Aug 19, 2010, 5:38 PM
Post #31 of 45
Actually, eons ago this lake stretched far beyond the mountains and through the valleys all the way to Guadalajara. It was vast.
If I am not mistaken, Georgia, what is now Lake Chapala once was one with the recently dried up Lake Sayula and was, as you suggested, a vast lake indeed.
I remember a few years ago when we first got here and there were local naysayers predicting the demise of Lake Chapala - an occurrence which these prognosticators had taking place before 2010, and, in turn, this was to presage the end of our pleasant valley as we know it which would then suffer from severely negative climatological changes that would bring about colder and hotter seasons and a parching of once fecund agricultural lands.
Those predictions reminded me of that locally famous book about Ajijic and Lake Chapala written under the nom de plume Dane Chandos in the 1940s when the author(s) owned a hotel on the lake. I think it was called A PLACE IN THE SUN or something like that. During the course of their tale, They had taken a motor trip from Lake Chapala past Lake Sayula in the early 1940s to some destination I can´t recall and, while passing Lake Sayula, reflected upon the fact that the lake was drying up and reputed to be on its way to becoming a dry lakebed in a few years which would result in the ruination of the hugely productive agricultural region surrounding the lake in those days. Well, Lake Sayula did, in fact, dry up and today is a vast salt bed strtching as far as the eye can see from the Guadalajara-Colima Autopista and, here, some 70 years later, the area surrounding the dry Sayula lakebed remains a vibrant and important agricultural region for Mexico despite the lake´s demise. So much for prescience as a tool for discerning future events.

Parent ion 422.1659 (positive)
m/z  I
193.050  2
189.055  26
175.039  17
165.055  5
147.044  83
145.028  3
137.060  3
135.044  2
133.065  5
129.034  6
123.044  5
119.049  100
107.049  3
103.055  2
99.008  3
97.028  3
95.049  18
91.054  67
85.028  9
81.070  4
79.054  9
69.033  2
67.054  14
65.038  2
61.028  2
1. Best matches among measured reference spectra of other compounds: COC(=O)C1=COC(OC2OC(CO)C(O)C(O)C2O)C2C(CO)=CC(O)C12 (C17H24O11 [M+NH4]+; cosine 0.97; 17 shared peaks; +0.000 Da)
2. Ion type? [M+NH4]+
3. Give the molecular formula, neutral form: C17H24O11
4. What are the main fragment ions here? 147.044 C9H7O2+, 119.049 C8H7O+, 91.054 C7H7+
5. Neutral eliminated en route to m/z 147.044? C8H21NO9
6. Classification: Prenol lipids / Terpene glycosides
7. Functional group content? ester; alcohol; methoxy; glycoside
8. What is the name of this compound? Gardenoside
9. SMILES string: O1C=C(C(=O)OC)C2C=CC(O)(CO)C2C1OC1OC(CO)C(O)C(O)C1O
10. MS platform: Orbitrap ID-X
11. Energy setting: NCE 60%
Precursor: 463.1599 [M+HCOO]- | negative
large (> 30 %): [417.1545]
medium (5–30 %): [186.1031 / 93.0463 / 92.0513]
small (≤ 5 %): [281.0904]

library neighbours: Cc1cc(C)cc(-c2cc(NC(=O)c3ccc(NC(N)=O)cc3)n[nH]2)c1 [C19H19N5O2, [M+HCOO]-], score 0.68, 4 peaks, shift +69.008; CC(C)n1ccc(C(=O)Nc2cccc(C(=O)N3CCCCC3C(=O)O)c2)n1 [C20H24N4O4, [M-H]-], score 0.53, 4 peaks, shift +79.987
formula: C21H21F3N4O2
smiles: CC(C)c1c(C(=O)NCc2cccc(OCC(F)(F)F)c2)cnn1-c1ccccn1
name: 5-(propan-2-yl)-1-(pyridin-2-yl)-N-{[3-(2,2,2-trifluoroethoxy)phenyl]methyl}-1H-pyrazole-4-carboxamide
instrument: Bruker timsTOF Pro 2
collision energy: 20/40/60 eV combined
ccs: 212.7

Your comment, Georgia, about the disposition of copious amounts of untreated or partially treated human poop on major holidays after our newly constructed vacation villages fronting the lake just west of El Chante are completed and fully occupied with Tapatio weekenders and holiday makers, seems cogent to me. I have no idea what may come of the lake when these thousands of toilets are flushed during holiday merrymaking, but I am reminded of that old 1960s Steve McQueen movie, The Blob, where a radioactive blob of gump took over a whole town starting with the local movie theatre and proceeded to turn people into ,helpless dung beetles slithering about in agony and dying by the score and that´s what may be in store for us a few years down the line. Just so you´ll know, since you were kind enough to offer us a place to stay in El Chante if our Ajijic home should become one with the lake, I hereby extend an invitation to you and your family to stay in our guest bedroom at San Cristóbal safely residing some 1,500 kilometers southeast of the lake until a latter day Steve McQueen figures out a way to destroy this monster as it works its way up the lakefront intent on gobbling up Chapala after determining that there was nothing worth gobbling up in Jocotepec after it inadvertently slithered upon Roca Azul and quickly reversed course since everything there was already dead and provided no meaningul nutrition.
(This post was edited by Hound Dog on Aug 19, 2010, 5:42 PM)